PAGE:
Risk of chemotherapy-induced febrile neutropenia in patients with metastatic cancer not receiving granulocyte colony-stimulating factor prophylaxis in US clinical practice.
      ]
      Abbreviations: FN, febrile neutropenia; G-CSF, granulocyte colony-stimulating factor; IR, intermediate risk; LR, low risk; NHL, non-Hodgkin’s lymphoma; UR, unclassified risk; US, United States.

      Morbidity, mortality, hospitalizations, and chemotherapy delays and reductions

      Patients who develop FN are at an increased risk of morbidity and mortality [
      • Lalami Y.
      • Klastersky J.
      Impact of chemotherapy-induced neutropenia (CIN) and febrile neutropenia (FN) on cancer treatment outcomes: An overview about well-established and recently emerging clinical data.
      ,
      • Kawatkar A.A.
      • Farias A.J.
      • Chao C.
      • Chen W.
      • Barron R.
      • Vogl F.D.
      • et al.
      Hospitalizations, outcomes, and management costs of febrile neutropenia in patients from a managed care population.
      ,
      • Weycker D.
      • Barron R.
      • Kartashov A.
      • Legg J.
      • Lyman G.H.
      Incidence, treatment, and consequences of chemotherapy-induced febrile neutropenia in the inpatient and outpatient settings.
      ,
      • Lyman G.H.
      • Michels S.L.
      • Reynolds M.W.
      • Barron R.
      • Tomic K.S.
      • Yu J.
      Risk of mortality in patients with cancer who experience febrile neutropenia.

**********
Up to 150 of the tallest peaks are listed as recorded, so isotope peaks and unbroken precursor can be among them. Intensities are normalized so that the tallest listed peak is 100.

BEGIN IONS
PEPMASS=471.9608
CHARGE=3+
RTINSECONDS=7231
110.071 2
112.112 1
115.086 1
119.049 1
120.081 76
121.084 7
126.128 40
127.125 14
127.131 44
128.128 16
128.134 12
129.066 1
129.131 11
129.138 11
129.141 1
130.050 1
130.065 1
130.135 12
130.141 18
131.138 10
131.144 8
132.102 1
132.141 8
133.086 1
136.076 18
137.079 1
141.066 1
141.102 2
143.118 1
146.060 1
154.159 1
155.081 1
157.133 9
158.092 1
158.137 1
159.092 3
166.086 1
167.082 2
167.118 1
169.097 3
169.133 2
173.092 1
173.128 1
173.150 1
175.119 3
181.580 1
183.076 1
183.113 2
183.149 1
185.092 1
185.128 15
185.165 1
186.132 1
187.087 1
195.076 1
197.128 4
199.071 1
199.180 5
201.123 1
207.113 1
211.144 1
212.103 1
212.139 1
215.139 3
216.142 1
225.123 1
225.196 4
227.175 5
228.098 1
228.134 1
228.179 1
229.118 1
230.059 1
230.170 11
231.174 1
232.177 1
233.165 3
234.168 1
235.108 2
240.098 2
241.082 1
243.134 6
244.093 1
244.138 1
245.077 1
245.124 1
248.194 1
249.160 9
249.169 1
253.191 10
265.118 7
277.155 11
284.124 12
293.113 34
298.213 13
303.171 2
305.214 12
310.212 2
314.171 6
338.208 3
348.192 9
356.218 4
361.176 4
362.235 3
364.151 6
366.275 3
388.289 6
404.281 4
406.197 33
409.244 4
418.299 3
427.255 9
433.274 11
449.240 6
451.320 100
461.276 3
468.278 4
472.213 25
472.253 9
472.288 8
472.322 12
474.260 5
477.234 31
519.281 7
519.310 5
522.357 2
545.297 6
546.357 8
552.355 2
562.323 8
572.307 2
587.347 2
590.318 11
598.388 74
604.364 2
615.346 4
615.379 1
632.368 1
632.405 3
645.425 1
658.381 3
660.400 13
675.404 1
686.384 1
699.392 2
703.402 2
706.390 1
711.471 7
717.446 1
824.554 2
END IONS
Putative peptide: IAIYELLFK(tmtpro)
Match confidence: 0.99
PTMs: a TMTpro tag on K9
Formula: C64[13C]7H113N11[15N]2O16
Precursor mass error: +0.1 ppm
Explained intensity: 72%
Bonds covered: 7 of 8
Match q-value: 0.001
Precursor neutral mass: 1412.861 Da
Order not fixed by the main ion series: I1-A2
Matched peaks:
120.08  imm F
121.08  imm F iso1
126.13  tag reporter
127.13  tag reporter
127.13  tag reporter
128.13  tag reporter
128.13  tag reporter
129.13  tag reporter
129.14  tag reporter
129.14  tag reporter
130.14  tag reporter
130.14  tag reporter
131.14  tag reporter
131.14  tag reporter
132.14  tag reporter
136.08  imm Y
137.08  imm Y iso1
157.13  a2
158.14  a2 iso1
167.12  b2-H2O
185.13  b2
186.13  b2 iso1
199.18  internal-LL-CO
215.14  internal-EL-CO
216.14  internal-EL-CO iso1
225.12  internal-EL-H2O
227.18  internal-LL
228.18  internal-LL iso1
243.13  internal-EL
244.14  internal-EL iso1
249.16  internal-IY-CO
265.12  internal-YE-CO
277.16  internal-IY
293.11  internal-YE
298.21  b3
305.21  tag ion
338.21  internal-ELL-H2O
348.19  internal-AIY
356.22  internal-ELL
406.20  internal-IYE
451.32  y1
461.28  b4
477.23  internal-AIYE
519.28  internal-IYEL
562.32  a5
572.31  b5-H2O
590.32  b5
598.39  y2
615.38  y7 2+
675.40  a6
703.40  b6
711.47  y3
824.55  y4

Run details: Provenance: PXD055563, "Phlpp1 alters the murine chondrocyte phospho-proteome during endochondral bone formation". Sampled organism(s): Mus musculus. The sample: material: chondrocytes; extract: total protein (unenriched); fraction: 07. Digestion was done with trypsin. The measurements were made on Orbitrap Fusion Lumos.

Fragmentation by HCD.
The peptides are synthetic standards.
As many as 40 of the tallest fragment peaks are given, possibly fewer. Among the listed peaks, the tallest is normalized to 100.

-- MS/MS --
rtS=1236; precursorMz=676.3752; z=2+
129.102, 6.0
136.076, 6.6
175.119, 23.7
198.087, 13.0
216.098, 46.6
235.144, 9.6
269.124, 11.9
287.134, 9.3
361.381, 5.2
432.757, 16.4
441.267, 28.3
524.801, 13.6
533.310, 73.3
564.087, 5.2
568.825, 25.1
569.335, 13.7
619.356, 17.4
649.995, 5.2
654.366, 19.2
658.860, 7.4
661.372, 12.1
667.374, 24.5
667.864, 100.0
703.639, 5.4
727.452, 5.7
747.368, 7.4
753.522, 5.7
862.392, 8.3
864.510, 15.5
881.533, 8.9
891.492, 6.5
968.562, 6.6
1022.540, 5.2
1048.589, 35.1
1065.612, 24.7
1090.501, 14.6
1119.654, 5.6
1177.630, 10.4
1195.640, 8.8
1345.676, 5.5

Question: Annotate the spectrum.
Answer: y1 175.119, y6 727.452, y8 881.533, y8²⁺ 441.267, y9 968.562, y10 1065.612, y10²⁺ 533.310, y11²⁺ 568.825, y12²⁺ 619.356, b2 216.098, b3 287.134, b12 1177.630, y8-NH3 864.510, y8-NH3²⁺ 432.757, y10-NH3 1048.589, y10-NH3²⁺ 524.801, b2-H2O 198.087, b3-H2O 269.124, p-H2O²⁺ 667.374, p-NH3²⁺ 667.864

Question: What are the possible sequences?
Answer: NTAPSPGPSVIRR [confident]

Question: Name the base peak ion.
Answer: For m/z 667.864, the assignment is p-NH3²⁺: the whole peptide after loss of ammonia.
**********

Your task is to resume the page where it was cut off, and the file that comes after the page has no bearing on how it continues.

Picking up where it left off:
,
      • Weycker D.
      • Li X.
      • Tzivelekis S.
      • Atwood M.
      • Garcia J.
      • Li Y.
      • et al.
      Burden of chemotherapy-induced febrile neutropenia hospitalizations in US clinical practice, by use and patterns of prophylaxis with colony-stimulating factor.
      ]. Development of FN predicted early and overall mortality (HR 1.15 and 1.35, respectively) in patients with solid tumors or NHL compared with propensity matched controls. In another study, the highest mortality incidence occurred in patients with lung cancer (35.6 deaths per 1000 person-months of treatment), followed by colorectal (9.00), NHL (8.22), ovarian (5.40), and breast cancer (2.19) [
      • Lyman G.H.
      • Michels S.L.
      • Reynolds M.W.
      • Barron R.
      • Tomic K.S.
      • Yu J.
      Risk of mortality in patients with cancer who experience febrile neutropenia.
      ].
      Development of FN may lead to unplanned emergency department evaluation and hospitalization that is inconvenient and expensive [
      • Fontanella C.
      • Bolzonello S.
      • Lederer B.
      • Aprile G.
      Management of breast cancer patients with chemotherapy-induced neutropenia or febrile neutropenia.
      ]. Hospitalization rates vary by tumor type and comorbidity [
      • Kawatkar A.A.
      • Farias A.J.
      • Chao C.
      • Chen W.
      • Barron R.
      • Vogl F.D.
      • et al.